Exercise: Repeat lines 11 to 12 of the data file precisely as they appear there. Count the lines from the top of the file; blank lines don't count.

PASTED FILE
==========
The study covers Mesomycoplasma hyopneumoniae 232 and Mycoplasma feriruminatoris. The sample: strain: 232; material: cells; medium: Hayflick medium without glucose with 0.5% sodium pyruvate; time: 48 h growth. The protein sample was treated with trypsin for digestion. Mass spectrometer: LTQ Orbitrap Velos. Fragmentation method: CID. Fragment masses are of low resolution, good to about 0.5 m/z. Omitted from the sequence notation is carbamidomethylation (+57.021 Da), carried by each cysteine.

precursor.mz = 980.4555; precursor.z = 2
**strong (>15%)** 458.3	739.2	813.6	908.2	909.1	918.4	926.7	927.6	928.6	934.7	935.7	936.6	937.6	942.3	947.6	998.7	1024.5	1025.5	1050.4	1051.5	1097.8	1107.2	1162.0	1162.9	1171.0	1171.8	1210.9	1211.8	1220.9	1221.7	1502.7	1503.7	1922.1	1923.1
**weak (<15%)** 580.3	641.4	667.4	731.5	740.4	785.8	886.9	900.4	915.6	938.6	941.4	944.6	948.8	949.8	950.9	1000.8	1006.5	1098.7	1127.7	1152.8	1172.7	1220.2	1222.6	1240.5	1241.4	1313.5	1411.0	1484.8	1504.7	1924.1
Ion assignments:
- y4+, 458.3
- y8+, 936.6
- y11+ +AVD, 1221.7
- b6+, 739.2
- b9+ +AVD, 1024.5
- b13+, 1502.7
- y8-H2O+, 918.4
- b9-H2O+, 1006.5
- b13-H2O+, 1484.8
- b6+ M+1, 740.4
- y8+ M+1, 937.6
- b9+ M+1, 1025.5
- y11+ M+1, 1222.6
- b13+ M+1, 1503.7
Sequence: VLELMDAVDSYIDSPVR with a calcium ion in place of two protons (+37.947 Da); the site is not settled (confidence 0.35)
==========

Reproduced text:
- b13+, 1502.7
- y8-H2O+, 918.4